One must be careful when reviewing a nightly television show after just one episode. Kinks get worked out, formats get tweaked, and on-air personalities tend to grow more comfortable with their new shows as time goes on. To cite a non-sports example, the same Jimmy Fallon who flop-sweated his way through an interview with Robert De Niro on show No. 1 will be taking over the “Tonight Show” next year.
But Fox Sports Live — like any show, including ones that debuted with far less hype — will only get one chance to make a first impression. So how’d the first show go? And what might we be able to learn about the “SportsCenter” competitor at this early stage? Here are eight initial observations.
1. Let the record show that the first story teased in the intro to the first episode of “Fox Sports Live” was whether Jets quarterback Mark Sanchez would “sink or swim” this season. For all the talk of how Fox Sports 1’s highlight show is an alternative to “SportsCenter,” this was the first sign that much of the show would actually be pretty familiar to “SportsCenter viewers.” “Fox Sports Live” isn’t so much blowing up the format as it is adding a layer to it by having the same panel on the show every night and throwing to it regularly. But debates like that aren’t new ground; they’ve become the bread and butter of much of ESPN’s programming.
2. Jay Onrait and Dan O’Toole are as good as advertised. They arrive at Fox Sports 1 with on-air chemistry — a welcome thing for a young network that’s trying to launch a slew of new shows, each of which aims to match that on-screen comfort level. And they’re as funny and irreverent as all the YouTube compilations suggested. (If the first episode is any indication, expect lots more jokes and references about their being Canadian.)
3. Fox Sports 1 tried hard to position the show as a “fun” alternative to “SportsCenter,” but for better or worse, the panelists don’t really come across as wacky, towel-snapping jocks. There was a tiny bit of ball-busting in episode 1, but for the most part, they aimed either for straightforward analysis or taking a side in a mostly-civil debate.
4. One of the panelists, Gary Payton, gave a glimpse into what I feared could be the show’s biggest issue heading into its premiere. During a discussion of whether sprinter Usain Bolt was the best athlete in the world, Payton declared that we’d need to define what the term “athlete” meant, and he argued that LeBron James was the best athlete. “He can do baseball, football, basketball, he can do all that,” said Payton. “We don’t know what Bolt can do.” He presented the LeBron bit as fact, and no one challenged Payton on whether James can “do baseball, football, basketball,” even though there’s some evidence that being the best basketball player on the planet doesn’t necessarily translate to success in other sports. Comments like that might be the norm — not just from Payton but from other panelists, who are asked to offer analysis on a sport outside their area of expertise.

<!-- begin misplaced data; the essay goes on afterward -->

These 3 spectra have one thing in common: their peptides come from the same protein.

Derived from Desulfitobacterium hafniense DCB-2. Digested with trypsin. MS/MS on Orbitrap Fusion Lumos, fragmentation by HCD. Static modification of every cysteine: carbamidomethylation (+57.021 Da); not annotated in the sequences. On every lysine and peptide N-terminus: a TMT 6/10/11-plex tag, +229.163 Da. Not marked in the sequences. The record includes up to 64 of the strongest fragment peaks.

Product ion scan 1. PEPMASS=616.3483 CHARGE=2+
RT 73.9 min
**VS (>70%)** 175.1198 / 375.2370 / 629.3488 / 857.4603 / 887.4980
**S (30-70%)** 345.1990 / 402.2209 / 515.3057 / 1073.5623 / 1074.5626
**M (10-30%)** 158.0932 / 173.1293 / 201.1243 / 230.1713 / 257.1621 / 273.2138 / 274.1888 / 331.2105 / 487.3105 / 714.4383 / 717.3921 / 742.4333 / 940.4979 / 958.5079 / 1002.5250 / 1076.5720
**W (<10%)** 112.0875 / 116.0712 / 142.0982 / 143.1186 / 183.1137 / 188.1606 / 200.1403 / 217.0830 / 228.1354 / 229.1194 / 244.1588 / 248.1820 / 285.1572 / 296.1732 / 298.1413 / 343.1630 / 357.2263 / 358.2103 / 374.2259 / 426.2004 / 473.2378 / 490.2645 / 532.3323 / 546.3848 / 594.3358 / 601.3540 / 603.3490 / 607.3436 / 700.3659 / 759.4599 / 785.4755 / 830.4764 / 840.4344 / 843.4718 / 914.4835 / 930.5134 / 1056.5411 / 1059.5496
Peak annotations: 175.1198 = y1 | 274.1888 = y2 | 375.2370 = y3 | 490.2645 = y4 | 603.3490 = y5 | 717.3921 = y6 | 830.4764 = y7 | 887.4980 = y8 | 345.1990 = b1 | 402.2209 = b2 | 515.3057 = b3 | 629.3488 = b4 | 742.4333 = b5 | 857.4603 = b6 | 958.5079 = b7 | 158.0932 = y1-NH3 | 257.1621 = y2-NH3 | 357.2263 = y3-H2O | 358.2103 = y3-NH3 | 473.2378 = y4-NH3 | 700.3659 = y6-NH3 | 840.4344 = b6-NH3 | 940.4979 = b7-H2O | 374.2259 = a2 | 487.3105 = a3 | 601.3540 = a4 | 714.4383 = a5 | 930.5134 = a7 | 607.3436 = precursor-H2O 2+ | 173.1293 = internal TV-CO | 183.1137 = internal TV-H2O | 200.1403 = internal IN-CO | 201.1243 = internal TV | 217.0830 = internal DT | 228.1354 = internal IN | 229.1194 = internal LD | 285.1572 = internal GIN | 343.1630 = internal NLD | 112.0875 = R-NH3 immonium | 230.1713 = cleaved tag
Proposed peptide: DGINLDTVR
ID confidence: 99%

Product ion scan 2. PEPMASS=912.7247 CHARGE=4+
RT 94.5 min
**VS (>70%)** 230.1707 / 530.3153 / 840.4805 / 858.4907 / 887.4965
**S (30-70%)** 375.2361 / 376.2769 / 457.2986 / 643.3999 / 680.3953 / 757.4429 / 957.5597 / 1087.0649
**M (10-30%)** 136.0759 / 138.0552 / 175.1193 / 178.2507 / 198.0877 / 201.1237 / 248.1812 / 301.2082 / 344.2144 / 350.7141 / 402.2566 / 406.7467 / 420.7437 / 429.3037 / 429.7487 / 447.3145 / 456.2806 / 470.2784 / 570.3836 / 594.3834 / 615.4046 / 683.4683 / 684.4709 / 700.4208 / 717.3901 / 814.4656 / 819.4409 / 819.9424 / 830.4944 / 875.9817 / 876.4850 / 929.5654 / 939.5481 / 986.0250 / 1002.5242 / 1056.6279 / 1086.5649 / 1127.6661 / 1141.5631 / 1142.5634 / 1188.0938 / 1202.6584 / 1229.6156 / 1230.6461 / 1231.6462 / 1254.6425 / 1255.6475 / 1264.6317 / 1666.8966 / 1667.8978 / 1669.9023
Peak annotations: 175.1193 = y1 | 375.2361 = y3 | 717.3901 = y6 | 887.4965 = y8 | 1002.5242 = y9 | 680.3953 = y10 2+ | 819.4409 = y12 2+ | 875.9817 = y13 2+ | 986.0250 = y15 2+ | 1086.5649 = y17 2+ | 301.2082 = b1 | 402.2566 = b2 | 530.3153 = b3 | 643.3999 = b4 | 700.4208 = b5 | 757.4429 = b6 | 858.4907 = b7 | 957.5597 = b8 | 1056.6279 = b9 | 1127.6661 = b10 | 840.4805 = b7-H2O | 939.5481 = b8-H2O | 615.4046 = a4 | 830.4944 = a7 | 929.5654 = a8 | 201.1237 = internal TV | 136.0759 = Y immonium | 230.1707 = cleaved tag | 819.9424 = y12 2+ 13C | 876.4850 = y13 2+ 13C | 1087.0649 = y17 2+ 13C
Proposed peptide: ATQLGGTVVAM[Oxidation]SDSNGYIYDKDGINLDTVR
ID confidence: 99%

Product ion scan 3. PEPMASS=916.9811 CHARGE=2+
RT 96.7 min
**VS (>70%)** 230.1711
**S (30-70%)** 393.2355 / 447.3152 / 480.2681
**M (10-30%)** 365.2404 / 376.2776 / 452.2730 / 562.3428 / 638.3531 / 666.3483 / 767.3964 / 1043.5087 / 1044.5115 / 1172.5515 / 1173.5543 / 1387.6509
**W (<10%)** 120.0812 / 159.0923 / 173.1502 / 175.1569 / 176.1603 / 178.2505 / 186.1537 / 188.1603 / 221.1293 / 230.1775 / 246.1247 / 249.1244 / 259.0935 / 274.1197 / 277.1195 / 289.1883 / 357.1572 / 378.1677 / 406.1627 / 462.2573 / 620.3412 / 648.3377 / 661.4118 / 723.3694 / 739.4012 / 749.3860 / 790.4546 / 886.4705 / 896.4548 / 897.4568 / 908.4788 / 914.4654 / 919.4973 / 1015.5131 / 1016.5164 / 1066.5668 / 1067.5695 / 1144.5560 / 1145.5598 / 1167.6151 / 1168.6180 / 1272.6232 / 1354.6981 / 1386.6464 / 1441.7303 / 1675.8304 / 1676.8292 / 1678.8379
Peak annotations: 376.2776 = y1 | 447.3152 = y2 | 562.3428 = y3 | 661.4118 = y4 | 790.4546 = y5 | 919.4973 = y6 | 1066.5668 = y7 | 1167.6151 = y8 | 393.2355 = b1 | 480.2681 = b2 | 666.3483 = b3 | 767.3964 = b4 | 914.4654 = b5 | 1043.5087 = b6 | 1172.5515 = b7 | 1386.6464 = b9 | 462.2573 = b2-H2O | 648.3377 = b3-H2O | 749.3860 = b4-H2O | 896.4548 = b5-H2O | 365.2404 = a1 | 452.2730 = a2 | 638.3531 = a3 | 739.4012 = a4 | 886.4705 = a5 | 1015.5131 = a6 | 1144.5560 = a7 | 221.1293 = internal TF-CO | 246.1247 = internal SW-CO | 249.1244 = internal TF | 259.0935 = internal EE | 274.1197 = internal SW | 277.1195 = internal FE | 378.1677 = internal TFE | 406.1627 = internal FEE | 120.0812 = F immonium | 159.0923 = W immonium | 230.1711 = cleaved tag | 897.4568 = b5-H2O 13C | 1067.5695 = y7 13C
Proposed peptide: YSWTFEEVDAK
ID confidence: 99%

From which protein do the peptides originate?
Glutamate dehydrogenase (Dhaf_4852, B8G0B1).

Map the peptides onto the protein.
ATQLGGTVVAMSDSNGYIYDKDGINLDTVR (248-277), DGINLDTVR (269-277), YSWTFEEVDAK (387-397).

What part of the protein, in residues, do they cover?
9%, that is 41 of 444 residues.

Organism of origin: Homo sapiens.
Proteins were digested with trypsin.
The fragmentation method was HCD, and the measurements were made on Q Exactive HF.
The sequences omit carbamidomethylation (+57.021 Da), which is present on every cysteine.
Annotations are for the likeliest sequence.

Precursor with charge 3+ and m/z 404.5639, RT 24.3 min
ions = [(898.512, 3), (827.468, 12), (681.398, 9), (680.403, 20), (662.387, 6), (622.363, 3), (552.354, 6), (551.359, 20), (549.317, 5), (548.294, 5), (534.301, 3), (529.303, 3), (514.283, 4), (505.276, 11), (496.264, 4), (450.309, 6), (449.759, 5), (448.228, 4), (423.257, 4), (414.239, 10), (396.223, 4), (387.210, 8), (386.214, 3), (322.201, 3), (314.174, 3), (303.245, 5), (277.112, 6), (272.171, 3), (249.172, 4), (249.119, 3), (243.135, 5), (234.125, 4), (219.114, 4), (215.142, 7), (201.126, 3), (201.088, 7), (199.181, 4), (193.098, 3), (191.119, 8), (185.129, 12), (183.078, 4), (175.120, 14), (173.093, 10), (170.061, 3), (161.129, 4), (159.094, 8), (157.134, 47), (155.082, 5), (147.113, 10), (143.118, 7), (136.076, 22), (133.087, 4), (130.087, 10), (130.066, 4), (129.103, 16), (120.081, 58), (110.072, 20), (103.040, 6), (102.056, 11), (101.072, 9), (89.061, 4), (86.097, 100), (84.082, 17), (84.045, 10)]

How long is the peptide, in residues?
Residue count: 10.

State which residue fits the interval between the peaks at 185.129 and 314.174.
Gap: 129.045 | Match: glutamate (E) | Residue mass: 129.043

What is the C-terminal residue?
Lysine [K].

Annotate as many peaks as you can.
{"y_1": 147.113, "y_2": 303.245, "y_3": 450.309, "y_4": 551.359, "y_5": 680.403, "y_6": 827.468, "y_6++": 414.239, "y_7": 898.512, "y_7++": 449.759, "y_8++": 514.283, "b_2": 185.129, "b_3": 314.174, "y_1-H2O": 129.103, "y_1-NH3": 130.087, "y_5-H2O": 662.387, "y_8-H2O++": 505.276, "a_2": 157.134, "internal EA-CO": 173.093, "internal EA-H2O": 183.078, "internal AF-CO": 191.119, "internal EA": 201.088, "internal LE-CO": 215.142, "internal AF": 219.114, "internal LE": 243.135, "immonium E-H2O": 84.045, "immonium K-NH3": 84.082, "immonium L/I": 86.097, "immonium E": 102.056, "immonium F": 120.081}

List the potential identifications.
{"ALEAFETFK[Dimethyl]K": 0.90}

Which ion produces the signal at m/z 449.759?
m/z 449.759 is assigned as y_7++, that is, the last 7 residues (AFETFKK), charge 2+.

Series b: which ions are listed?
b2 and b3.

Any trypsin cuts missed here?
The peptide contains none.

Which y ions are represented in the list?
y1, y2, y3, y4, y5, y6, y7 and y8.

5. By contrast, the non-highlight parts of the show worked best when panelists were allowed to talk about their own sport. Donovan McNabb and Ephraim Salaam broke down some video in a way that went beyond mere surface analysis, and McNabb’s contributions during, say, the Mark Sanchez conversation were legitimately insightful.
6. There are a few different types of panel segments, though they all looked more or less the same on night No. 1. In one of them, Gabe Kapler joined the panel to discuss baseball topics. At one point, he referenced Baseball Prospectus’ playoff odds report. This bodes well for any future appearances by Kapler. Kapler also had the perfect response to a throwaway Salaam comment, during a conversation about the Dodgers. Salaam said something about how the Tigers chances weren’t as good as L.A.’s because they don’t have Magic Johnson behind them. It didn’t really add anything to the conversation, and again, it’s the kind of meaningless (if harmless) comment you’d expect from an ex-football player during a conversation about baseball. Responded Kapler: “They don’t have Magic, but they have the numbers, and that’s what’s important.”
7. The Premier League soccer highlights were all grouped together deep into the show, and we suspect that’s how “Fox Sports Live” might present its hockey highlights come fall, particularly in light of this from a Q&A with Onrait and O’Toole on Puck the Media earlier this month:
Steve Lepore: “Are you guys aware of the lack of hockey coverage on other networks in the U.S.?”
Dan O’Toole: “Our bosses know, they want to be different than ESPN, and show hockey. I think people, in small doses, should love the sport. If it’s a nine-game schedule, show a goal from each game. Just do a 90-second hockey wheel. Hopefully we can bring over ‘Bobrovsky!’ and we’re hoping we can use ‘Simpsons’ clips for Jeff Skinner.”
8. “Fox Sports Live” took one other page from the ESPN playbook, hyping the UFC, whose Saturday-night fight card preceded the show’s debut. That included not just highlights, but an on-site interview with UFC president Dana White and Chael Sonnen, who’d won the night’s final match — and will also be doing analysis work for Fox Sports 1. Fox Sports 1 has UFC rights, and the coverage reflected that on “Fox Sports Live.” This sort of thing makes fans nervous: Will, for instance, the NBA get less coverage on the show because the network isn’t a partner of the league? “Fox Sports Live” is the network’s flagship show — and it’s possible they’ll use it to promote the channel’s other offerings, at the expense of other sports.